Stephen Crittenden: The Anglican Archbishop of Sydney, Dr Peter (‘Moses’) Jensen, who gave a second rousing speech to the Synod on Monday night, about the crisis over gay bishops that’s splitting the worldwide Anglican Communion. In his second speech he warned that ‘We may be only at the beginning of the disturbances which will lie before us.’ Archbishop Jensen said two overseas churches had already approached him seeking alternative Episcopal oversight, and he indicated that he was prepared to go global if asked, that Sydney was prepared to provide the moral and intellectual leadership to the Anglican churches of the Global South, and the disaffected conservative parishes and dioceses of the west.
Well in recent years there’s been close interaction between the Sydney diocese and the churches of the Global South, many of which are in Africa where the real weight of numbers in the worldwide Anglican Communion can now be found. And this week in fact the Secretary of the Global South Primates, the Archbishop of Singapore, John Chew, is in Sydney and attending the Synod.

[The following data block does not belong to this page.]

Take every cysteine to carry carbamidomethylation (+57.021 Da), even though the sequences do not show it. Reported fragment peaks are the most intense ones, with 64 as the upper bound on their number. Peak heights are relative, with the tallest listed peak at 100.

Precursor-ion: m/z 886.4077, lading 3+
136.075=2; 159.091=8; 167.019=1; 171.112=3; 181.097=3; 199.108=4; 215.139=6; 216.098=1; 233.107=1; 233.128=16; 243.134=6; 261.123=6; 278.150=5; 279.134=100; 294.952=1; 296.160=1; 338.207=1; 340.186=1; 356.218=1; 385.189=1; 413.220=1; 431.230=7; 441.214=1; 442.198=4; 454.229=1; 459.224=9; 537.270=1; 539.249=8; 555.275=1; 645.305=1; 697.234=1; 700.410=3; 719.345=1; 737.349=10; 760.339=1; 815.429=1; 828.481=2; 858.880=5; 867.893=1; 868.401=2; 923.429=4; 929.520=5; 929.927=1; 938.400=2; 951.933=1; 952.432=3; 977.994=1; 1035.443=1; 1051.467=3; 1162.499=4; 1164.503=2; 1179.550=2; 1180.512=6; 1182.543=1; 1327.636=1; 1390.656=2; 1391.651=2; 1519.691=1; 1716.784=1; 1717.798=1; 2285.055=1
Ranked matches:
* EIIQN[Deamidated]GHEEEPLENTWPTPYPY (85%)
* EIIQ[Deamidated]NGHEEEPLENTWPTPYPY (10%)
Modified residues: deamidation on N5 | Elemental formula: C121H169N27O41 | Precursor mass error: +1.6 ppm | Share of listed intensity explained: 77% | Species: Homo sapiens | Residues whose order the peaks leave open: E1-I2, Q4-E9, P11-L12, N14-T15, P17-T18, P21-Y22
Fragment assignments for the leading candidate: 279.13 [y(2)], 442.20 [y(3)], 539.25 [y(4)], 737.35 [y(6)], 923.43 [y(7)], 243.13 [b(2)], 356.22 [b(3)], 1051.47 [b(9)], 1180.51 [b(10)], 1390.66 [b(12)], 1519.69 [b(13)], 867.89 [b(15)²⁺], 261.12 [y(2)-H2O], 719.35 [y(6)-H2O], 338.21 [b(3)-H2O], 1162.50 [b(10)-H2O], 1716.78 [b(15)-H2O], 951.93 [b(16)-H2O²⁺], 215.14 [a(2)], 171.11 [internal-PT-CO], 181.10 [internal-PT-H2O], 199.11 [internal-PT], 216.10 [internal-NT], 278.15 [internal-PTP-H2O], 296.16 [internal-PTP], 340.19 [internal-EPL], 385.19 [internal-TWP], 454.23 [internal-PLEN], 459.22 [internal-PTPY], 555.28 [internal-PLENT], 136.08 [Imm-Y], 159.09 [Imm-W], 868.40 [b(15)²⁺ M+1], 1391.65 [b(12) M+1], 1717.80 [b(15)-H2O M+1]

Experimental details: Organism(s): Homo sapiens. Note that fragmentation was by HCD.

Well I went along to speak to Archbishop Jensen yesterday about his speech, and I began by asking whether it represented a declaration of war on the very idea of a unified Anglican Communion.
Peter Jensen: No, it’s definitely not. In fact I’ve learned to value the Anglican Communion more than ever. Archbishop Chew has been with us in the last two or three days, and he has underlined for me the importance of the Communion and the way in which the mere fact of the Anglican Communion opens doors in East Asia and elsewhere. I think the Anglican Communion is a very important thing indeed, and I want to see it strengthened, not weakened.